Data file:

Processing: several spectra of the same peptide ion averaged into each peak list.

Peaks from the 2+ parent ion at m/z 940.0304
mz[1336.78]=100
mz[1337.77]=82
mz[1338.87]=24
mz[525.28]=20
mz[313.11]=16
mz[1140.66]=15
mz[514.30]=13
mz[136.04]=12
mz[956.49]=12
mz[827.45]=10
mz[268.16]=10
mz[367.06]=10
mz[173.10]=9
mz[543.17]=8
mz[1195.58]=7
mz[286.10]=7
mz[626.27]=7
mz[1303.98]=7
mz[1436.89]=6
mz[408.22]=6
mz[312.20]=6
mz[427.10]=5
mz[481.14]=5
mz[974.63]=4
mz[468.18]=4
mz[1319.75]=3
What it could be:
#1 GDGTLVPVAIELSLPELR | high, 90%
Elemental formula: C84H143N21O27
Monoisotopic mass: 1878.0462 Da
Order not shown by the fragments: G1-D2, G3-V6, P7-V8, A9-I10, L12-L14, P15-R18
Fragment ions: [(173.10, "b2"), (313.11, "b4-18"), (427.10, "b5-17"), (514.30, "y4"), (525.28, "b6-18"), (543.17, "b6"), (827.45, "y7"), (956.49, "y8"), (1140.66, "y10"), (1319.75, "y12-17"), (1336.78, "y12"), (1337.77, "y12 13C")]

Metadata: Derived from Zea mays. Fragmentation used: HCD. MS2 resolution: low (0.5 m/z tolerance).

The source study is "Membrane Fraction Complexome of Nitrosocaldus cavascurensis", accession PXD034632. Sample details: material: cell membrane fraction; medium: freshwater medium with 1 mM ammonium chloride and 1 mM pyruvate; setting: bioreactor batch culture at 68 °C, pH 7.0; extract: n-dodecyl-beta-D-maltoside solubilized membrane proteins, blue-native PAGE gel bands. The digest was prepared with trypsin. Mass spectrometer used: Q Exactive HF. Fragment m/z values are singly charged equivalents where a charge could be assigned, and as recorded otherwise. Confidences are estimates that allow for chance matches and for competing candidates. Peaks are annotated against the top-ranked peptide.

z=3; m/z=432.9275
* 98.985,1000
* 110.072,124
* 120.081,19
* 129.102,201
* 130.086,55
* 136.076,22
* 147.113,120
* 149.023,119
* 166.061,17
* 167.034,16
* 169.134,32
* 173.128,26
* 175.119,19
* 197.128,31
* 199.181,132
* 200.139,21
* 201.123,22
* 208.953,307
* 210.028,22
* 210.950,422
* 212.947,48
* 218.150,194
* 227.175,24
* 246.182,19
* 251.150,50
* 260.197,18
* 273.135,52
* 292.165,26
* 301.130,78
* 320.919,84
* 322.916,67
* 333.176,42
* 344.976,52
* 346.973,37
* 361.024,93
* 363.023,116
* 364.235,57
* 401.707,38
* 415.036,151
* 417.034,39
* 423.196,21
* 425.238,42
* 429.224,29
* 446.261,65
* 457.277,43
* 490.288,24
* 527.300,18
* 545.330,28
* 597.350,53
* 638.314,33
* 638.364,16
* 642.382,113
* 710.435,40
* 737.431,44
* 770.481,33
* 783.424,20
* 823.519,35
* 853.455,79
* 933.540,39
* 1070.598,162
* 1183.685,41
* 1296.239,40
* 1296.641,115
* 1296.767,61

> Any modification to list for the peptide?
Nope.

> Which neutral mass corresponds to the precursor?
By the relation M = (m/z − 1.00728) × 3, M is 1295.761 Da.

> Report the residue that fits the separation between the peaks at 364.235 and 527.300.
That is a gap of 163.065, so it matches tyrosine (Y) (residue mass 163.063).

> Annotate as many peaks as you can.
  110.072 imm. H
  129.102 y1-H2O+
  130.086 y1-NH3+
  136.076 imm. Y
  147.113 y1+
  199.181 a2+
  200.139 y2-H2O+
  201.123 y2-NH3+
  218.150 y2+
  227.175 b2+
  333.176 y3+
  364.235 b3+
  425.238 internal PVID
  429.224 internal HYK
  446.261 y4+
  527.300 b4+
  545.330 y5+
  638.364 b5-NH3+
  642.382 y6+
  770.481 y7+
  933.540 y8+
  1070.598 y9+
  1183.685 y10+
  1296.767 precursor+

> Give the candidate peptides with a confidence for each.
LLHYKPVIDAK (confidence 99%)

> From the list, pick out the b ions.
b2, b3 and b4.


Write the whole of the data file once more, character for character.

Processing: several spectra of the same peptide ion averaged into each peak list.

Peaks from the 2+ parent ion at m/z 940.0304
mz[1336.78]=100
mz[1337.77]=82
mz[1338.87]=24
mz[525.28]=20
mz[313.11]=16
mz[1140.66]=15
mz[514.30]=13
mz[136.04]=12
mz[956.49]=12
mz[827.45]=10
mz[268.16]=10
mz[367.06]=10
mz[173.10]=9
mz[543.17]=8
mz[1195.58]=7
mz[286.10]=7
mz[626.27]=7
mz[1303.98]=7
mz[1436.89]=6
mz[408.22]=6
mz[312.20]=6
mz[427.10]=5
mz[481.14]=5
mz[974.63]=4
mz[468.18]=4
mz[1319.75]=3
What it could be:
#1 GDGTLVPVAIELSLPELR | high, 90%
Elemental formula: C84H143N21O27
Monoisotopic mass: 1878.0462 Da
Order not shown by the fragments: G1-D2, G3-V6, P7-V8, A9-I10, L12-L14, P15-R18
Fragment ions: [(173.10, "b2"), (313.11, "b4-18"), (427.10, "b5-17"), (514.30, "y4"), (525.28, "b6-18"), (543.17, "b6"), (827.45, "y7"), (956.49, "y8"), (1140.66, "y10"), (1319.75, "y12-17"), (1336.78, "y12"), (1337.77, "y12 13C")]

Metadata: Derived from Zea mays. Fragmentation used: HCD. MS2 resolution: low (0.5 m/z tolerance).

The source study is "Membrane Fraction Complexome of Nitrosocaldus cavascurensis", accession PXD034632. Sample details: material: cell membrane fraction; medium: freshwater medium with 1 mM ammonium chloride and 1 mM pyruvate; setting: bioreactor batch culture at 68 °C, pH 7.0; extract: n-dodecyl-beta-D-maltoside solubilized membrane proteins, blue-native PAGE gel bands. The digest was prepared with trypsin. Mass spectrometer used: Q Exactive HF. Fragment m/z values are singly charged equivalents where a charge could be assigned, and as recorded otherwise. Confidences are estimates that allow for chance matches and for competing candidates. Peaks are annotated against the top-ranked peptide.

z=3; m/z=432.9275
* 98.985,1000
* 110.072,124
* 120.081,19
* 129.102,201
* 130.086,55
* 136.076,22
* 147.113,120
* 149.023,119
* 166.061,17
* 167.034,16
* 169.134,32
* 173.128,26
* 175.119,19
* 197.128,31
* 199.181,132
* 200.139,21
* 201.123,22
* 208.953,307
* 210.028,22
* 210.950,422
* 212.947,48
* 218.150,194
* 227.175,24
* 246.182,19
* 251.150,50
* 260.197,18
* 273.135,52
* 292.165,26
* 301.130,78
* 320.919,84
* 322.916,67
* 333.176,42
* 344.976,52
* 346.973,37
* 361.024,93
* 363.023,116
* 364.235,57
* 401.707,38
* 415.036,151
* 417.034,39
* 423.196,21
* 425.238,42
* 429.224,29
* 446.261,65
* 457.277,43
* 490.288,24
* 527.300,18
* 545.330,28
* 597.350,53
* 638.314,33
* 638.364,16
* 642.382,113
* 710.435,40
* 737.431,44
* 770.481,33
* 783.424,20
* 823.519,35
* 853.455,79
* 933.540,39
* 1070.598,162
* 1183.685,41
* 1296.239,40
* 1296.641,115
* 1296.767,61

> Any modification to list for the peptide?
Nope.

> Which neutral mass corresponds to the precursor?
By the relation M = (m/z − 1.00728) × 3, M is 1295.761 Da.

> Report the residue that fits the separation between the peaks at 364.235 and 527.300.
That is a gap of 163.065, so it matches tyrosine (Y) (residue mass 163.063).

> Annotate as many peaks as you can.
  110.072 imm. H
  129.102 y1-H2O+
  130.086 y1-NH3+
  136.076 imm. Y
  147.113 y1+
  199.181 a2+
  200.139 y2-H2O+
  201.123 y2-NH3+
  218.150 y2+
  227.175 b2+
  333.176 y3+
  364.235 b3+
  425.238 internal PVID
  429.224 internal HYK
  446.261 y4+
  527.300 b4+
  545.330 y5+
  638.364 b5-NH3+
  642.382 y6+
  770.481 y7+
  933.540 y8+
  1070.598 y9+
  1183.685 y10+
  1296.767 precursor+

> Give the candidate peptides with a confidence for each.
LLHYKPVIDAK (confidence 99%)

> From the list, pick out the b ions.
b2, b3 and b4.